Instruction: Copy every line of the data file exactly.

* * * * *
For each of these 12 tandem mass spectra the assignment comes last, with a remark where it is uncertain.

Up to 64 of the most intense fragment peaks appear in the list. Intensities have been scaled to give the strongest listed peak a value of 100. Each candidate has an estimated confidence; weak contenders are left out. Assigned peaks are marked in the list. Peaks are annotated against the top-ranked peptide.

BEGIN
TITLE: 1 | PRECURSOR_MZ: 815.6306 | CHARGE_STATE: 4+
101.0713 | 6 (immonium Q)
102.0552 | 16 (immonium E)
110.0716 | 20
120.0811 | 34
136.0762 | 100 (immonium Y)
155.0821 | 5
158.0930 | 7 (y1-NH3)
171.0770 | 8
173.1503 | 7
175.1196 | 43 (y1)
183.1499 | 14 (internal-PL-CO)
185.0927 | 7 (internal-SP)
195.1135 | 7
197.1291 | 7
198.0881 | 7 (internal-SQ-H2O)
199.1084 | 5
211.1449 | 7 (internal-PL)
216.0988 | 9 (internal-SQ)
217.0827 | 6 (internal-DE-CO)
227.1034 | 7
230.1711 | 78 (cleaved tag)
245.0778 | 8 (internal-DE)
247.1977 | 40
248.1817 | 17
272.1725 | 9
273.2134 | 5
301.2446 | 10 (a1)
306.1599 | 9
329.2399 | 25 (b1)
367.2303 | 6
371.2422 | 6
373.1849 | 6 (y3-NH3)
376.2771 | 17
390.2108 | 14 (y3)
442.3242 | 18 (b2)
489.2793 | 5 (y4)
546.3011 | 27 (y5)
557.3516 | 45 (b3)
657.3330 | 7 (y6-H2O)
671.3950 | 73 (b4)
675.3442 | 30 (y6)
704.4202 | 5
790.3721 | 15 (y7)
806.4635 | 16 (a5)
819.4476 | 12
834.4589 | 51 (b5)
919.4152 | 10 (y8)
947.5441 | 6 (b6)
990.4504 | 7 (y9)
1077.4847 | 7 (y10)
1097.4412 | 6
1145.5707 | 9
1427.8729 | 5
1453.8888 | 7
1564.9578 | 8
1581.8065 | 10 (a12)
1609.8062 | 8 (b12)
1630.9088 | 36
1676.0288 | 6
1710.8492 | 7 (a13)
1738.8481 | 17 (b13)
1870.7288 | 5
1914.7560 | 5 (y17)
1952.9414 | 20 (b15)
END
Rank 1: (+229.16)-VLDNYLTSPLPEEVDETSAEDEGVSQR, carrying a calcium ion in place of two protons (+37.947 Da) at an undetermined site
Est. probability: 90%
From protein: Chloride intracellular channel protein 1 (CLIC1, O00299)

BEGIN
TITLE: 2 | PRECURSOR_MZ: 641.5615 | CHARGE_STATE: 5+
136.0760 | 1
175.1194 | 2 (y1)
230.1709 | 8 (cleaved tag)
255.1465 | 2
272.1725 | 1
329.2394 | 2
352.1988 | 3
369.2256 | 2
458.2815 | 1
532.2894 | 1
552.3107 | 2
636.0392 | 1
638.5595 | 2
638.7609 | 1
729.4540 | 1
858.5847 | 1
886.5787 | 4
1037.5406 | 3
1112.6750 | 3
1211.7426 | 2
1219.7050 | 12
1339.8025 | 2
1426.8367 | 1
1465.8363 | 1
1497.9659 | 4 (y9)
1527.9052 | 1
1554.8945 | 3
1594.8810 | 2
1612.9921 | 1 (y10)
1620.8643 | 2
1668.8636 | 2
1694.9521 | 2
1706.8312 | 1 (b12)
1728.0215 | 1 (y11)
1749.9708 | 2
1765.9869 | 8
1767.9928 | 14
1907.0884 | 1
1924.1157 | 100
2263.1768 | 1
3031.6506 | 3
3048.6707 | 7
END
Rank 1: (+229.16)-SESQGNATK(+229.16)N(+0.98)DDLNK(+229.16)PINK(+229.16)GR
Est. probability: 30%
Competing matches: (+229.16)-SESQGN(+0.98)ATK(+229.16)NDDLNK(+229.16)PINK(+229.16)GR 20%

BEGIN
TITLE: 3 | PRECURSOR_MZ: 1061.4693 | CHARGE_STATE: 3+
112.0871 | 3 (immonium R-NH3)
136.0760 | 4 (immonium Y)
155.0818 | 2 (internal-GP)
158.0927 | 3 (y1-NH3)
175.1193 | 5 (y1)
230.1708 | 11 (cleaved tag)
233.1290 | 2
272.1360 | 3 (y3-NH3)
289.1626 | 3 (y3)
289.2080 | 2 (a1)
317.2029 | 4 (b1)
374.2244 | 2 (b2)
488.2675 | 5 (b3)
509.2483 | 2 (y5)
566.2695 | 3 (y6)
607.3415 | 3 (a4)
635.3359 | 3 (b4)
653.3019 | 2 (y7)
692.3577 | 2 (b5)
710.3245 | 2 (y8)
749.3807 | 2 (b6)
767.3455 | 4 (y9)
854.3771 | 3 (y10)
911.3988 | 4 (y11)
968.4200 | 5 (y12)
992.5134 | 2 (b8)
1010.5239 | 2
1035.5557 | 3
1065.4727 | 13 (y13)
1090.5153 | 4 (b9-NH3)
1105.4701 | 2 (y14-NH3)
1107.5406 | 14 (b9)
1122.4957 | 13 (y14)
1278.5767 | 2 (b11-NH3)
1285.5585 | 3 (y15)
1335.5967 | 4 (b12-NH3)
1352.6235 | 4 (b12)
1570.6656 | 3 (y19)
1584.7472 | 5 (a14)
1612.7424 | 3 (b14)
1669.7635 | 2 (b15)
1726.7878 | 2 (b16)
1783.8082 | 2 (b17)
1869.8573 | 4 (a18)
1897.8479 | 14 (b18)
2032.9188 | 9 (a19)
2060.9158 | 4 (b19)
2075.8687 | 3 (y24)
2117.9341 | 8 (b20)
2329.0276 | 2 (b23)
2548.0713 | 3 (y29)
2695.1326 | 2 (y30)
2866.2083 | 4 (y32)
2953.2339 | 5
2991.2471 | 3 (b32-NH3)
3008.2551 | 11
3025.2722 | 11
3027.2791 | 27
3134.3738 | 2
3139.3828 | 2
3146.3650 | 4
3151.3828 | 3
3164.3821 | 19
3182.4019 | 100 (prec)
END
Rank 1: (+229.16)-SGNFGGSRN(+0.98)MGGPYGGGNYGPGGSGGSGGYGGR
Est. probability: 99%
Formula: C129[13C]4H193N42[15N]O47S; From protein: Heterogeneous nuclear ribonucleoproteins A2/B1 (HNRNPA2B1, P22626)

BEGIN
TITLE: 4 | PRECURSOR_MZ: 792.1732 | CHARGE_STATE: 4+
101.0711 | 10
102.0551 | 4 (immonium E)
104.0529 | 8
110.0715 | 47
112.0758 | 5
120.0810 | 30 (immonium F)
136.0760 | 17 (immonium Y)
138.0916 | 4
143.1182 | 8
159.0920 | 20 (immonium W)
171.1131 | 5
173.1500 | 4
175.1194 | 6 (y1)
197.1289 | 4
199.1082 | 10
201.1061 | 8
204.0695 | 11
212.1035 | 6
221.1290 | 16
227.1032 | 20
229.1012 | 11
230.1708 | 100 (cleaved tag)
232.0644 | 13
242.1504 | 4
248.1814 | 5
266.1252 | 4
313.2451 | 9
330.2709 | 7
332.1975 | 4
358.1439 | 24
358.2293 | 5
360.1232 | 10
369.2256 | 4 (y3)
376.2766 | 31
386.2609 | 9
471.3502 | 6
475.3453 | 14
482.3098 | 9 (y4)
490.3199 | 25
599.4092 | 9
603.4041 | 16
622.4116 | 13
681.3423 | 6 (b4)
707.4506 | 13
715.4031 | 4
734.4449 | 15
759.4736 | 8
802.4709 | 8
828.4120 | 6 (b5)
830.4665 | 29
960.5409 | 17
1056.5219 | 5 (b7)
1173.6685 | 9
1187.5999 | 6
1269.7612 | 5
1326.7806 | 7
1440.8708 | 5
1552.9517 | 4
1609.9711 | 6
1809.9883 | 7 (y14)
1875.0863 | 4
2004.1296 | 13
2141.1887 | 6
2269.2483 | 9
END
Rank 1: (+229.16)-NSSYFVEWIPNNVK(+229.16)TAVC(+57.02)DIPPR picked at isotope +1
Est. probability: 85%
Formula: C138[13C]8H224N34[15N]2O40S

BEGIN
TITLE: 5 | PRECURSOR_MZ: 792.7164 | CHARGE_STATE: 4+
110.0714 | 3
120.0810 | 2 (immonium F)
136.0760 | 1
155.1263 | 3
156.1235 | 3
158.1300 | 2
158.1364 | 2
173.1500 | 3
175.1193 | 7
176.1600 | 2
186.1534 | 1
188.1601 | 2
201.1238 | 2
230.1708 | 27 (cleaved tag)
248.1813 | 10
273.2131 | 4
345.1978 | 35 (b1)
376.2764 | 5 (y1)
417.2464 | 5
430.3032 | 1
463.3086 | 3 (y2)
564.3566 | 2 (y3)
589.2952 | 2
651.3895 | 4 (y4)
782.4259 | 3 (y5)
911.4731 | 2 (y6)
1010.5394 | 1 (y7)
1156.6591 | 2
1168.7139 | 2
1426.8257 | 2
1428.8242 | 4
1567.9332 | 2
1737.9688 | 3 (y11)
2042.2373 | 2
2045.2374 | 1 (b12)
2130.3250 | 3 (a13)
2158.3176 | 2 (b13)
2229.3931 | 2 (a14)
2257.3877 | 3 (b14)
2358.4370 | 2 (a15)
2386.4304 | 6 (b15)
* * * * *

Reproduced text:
For each of these 12 tandem mass spectra the assignment comes last, with a remark where it is uncertain.

Up to 64 of the most intense fragment peaks appear in the list. Intensities have been scaled to give the strongest listed peak a value of 100. Each candidate has an estimated confidence; weak contenders are left out. Assigned peaks are marked in the list. Peaks are annotated against the top-ranked peptide.

BEGIN
TITLE: 1 | PRECURSOR_MZ: 815.6306 | CHARGE_STATE: 4+
101.0713 | 6 (immonium Q)
102.0552 | 16 (immonium E)
110.0716 | 20
120.0811 | 34
136.0762 | 100 (immonium Y)
155.0821 | 5
158.0930 | 7 (y1-NH3)
171.0770 | 8
173.1503 | 7
175.1196 | 43 (y1)
183.1499 | 14 (internal-PL-CO)
185.0927 | 7 (internal-SP)
195.1135 | 7
197.1291 | 7
198.0881 | 7 (internal-SQ-H2O)
199.1084 | 5
211.1449 | 7 (internal-PL)
216.0988 | 9 (internal-SQ)
217.0827 | 6 (internal-DE-CO)
227.1034 | 7
230.1711 | 78 (cleaved tag)
245.0778 | 8 (internal-DE)
247.1977 | 40
248.1817 | 17
272.1725 | 9
273.2134 | 5
301.2446 | 10 (a1)
306.1599 | 9
329.2399 | 25 (b1)
367.2303 | 6
371.2422 | 6
373.1849 | 6 (y3-NH3)
376.2771 | 17
390.2108 | 14 (y3)
442.3242 | 18 (b2)
489.2793 | 5 (y4)
546.3011 | 27 (y5)
557.3516 | 45 (b3)
657.3330 | 7 (y6-H2O)
671.3950 | 73 (b4)
675.3442 | 30 (y6)
704.4202 | 5
790.3721 | 15 (y7)
806.4635 | 16 (a5)
819.4476 | 12
834.4589 | 51 (b5)
919.4152 | 10 (y8)
947.5441 | 6 (b6)
990.4504 | 7 (y9)
1077.4847 | 7 (y10)
1097.4412 | 6
1145.5707 | 9
1427.8729 | 5
1453.8888 | 7
1564.9578 | 8
1581.8065 | 10 (a12)
1609.8062 | 8 (b12)
1630.9088 | 36
1676.0288 | 6
1710.8492 | 7 (a13)
1738.8481 | 17 (b13)
1870.7288 | 5
1914.7560 | 5 (y17)
1952.9414 | 20 (b15)
END
Rank 1: (+229.16)-VLDNYLTSPLPEEVDETSAEDEGVSQR, carrying a calcium ion in place of two protons (+37.947 Da) at an undetermined site
Est. probability: 90%
From protein: Chloride intracellular channel protein 1 (CLIC1, O00299)

BEGIN
TITLE: 2 | PRECURSOR_MZ: 641.5615 | CHARGE_STATE: 5+
136.0760 | 1
175.1194 | 2 (y1)
230.1709 | 8 (cleaved tag)
255.1465 | 2
272.1725 | 1
329.2394 | 2
352.1988 | 3
369.2256 | 2
458.2815 | 1
532.2894 | 1
552.3107 | 2
636.0392 | 1
638.5595 | 2
638.7609 | 1
729.4540 | 1
858.5847 | 1
886.5787 | 4
1037.5406 | 3
1112.6750 | 3
1211.7426 | 2
1219.7050 | 12
1339.8025 | 2
1426.8367 | 1
1465.8363 | 1
1497.9659 | 4 (y9)
1527.9052 | 1
1554.8945 | 3
1594.8810 | 2
1612.9921 | 1 (y10)
1620.8643 | 2
1668.8636 | 2
1694.9521 | 2
1706.8312 | 1 (b12)
1728.0215 | 1 (y11)
1749.9708 | 2
1765.9869 | 8
1767.9928 | 14
1907.0884 | 1
1924.1157 | 100
2263.1768 | 1
3031.6506 | 3
3048.6707 | 7
END
Rank 1: (+229.16)-SESQGNATK(+229.16)N(+0.98)DDLNK(+229.16)PINK(+229.16)GR
Est. probability: 30%
Competing matches: (+229.16)-SESQGN(+0.98)ATK(+229.16)NDDLNK(+229.16)PINK(+229.16)GR 20%

BEGIN
TITLE: 3 | PRECURSOR_MZ: 1061.4693 | CHARGE_STATE: 3+
112.0871 | 3 (immonium R-NH3)
136.0760 | 4 (immonium Y)
155.0818 | 2 (internal-GP)
158.0927 | 3 (y1-NH3)
175.1193 | 5 (y1)
230.1708 | 11 (cleaved tag)
233.1290 | 2
272.1360 | 3 (y3-NH3)
289.1626 | 3 (y3)
289.2080 | 2 (a1)
317.2029 | 4 (b1)
374.2244 | 2 (b2)
488.2675 | 5 (b3)
509.2483 | 2 (y5)
566.2695 | 3 (y6)
607.3415 | 3 (a4)
635.3359 | 3 (b4)
653.3019 | 2 (y7)
692.3577 | 2 (b5)
710.3245 | 2 (y8)
749.3807 | 2 (b6)
767.3455 | 4 (y9)
854.3771 | 3 (y10)
911.3988 | 4 (y11)
968.4200 | 5 (y12)
992.5134 | 2 (b8)
1010.5239 | 2
1035.5557 | 3
1065.4727 | 13 (y13)
1090.5153 | 4 (b9-NH3)
1105.4701 | 2 (y14-NH3)
1107.5406 | 14 (b9)
1122.4957 | 13 (y14)
1278.5767 | 2 (b11-NH3)
1285.5585 | 3 (y15)
1335.5967 | 4 (b12-NH3)
1352.6235 | 4 (b12)
1570.6656 | 3 (y19)
1584.7472 | 5 (a14)
1612.7424 | 3 (b14)
1669.7635 | 2 (b15)
1726.7878 | 2 (b16)
1783.8082 | 2 (b17)
1869.8573 | 4 (a18)
1897.8479 | 14 (b18)
2032.9188 | 9 (a19)
2060.9158 | 4 (b19)
2075.8687 | 3 (y24)
2117.9341 | 8 (b20)
2329.0276 | 2 (b23)
2548.0713 | 3 (y29)
2695.1326 | 2 (y30)
2866.2083 | 4 (y32)
2953.2339 | 5
2991.2471 | 3 (b32-NH3)
3008.2551 | 11
3025.2722 | 11
3027.2791 | 27
3134.3738 | 2
3139.3828 | 2
3146.3650 | 4
3151.3828 | 3
3164.3821 | 19
3182.4019 | 100 (prec)
END
Rank 1: (+229.16)-SGNFGGSRN(+0.98)MGGPYGGGNYGPGGSGGSGGYGGR
Est. probability: 99%
Formula: C129[13C]4H193N42[15N]O47S; From protein: Heterogeneous nuclear ribonucleoproteins A2/B1 (HNRNPA2B1, P22626)

BEGIN
TITLE: 4 | PRECURSOR_MZ: 792.1732 | CHARGE_STATE: 4+
101.0711 | 10
102.0551 | 4 (immonium E)
104.0529 | 8
110.0715 | 47
112.0758 | 5
120.0810 | 30 (immonium F)
136.0760 | 17 (immonium Y)
138.0916 | 4
143.1182 | 8
159.0920 | 20 (immonium W)
171.1131 | 5
173.1500 | 4
175.1194 | 6 (y1)
197.1289 | 4
199.1082 | 10
201.1061 | 8
204.0695 | 11
212.1035 | 6
221.1290 | 16
227.1032 | 20
229.1012 | 11
230.1708 | 100 (cleaved tag)
232.0644 | 13
242.1504 | 4
248.1814 | 5
266.1252 | 4
313.2451 | 9
330.2709 | 7
332.1975 | 4
358.1439 | 24
358.2293 | 5
360.1232 | 10
369.2256 | 4 (y3)
376.2766 | 31
386.2609 | 9
471.3502 | 6
475.3453 | 14
482.3098 | 9 (y4)
490.3199 | 25
599.4092 | 9
603.4041 | 16
622.4116 | 13
681.3423 | 6 (b4)
707.4506 | 13
715.4031 | 4
734.4449 | 15
759.4736 | 8
802.4709 | 8
828.4120 | 6 (b5)
830.4665 | 29
960.5409 | 17
1056.5219 | 5 (b7)
1173.6685 | 9
1187.5999 | 6
1269.7612 | 5
1326.7806 | 7
1440.8708 | 5
1552.9517 | 4
1609.9711 | 6
1809.9883 | 7 (y14)
1875.0863 | 4
2004.1296 | 13
2141.1887 | 6
2269.2483 | 9
END
Rank 1: (+229.16)-NSSYFVEWIPNNVK(+229.16)TAVC(+57.02)DIPPR picked at isotope +1
Est. probability: 85%
Formula: C138[13C]8H224N34[15N]2O40S

BEGIN
TITLE: 5 | PRECURSOR_MZ: 792.7164 | CHARGE_STATE: 4+
110.0714 | 3
120.0810 | 2 (immonium F)
136.0760 | 1
155.1263 | 3
156.1235 | 3
158.1300 | 2
158.1364 | 2
173.1500 | 3
175.1193 | 7
176.1600 | 2
186.1534 | 1
188.1601 | 2
201.1238 | 2
230.1708 | 27 (cleaved tag)
248.1813 | 10
273.2131 | 4
345.1978 | 35 (b1)
376.2764 | 5 (y1)
417.2464 | 5
430.3032 | 1
463.3086 | 3 (y2)
564.3566 | 2 (y3)
589.2952 | 2
651.3895 | 4 (y4)
782.4259 | 3 (y5)
911.4731 | 2 (y6)
1010.5394 | 1 (y7)
1156.6591 | 2
1168.7139 | 2
1426.8257 | 2
1428.8242 | 4
1567.9332 | 2
1737.9688 | 3 (y11)
2042.2373 | 2
2045.2374 | 1 (b12)
2130.3250 | 3 (a13)
2158.3176 | 2 (b13)
2229.3931 | 2 (a14)
2257.3877 | 3 (b14)
2358.4370 | 2 (a15)
2386.4304 | 6 (b15)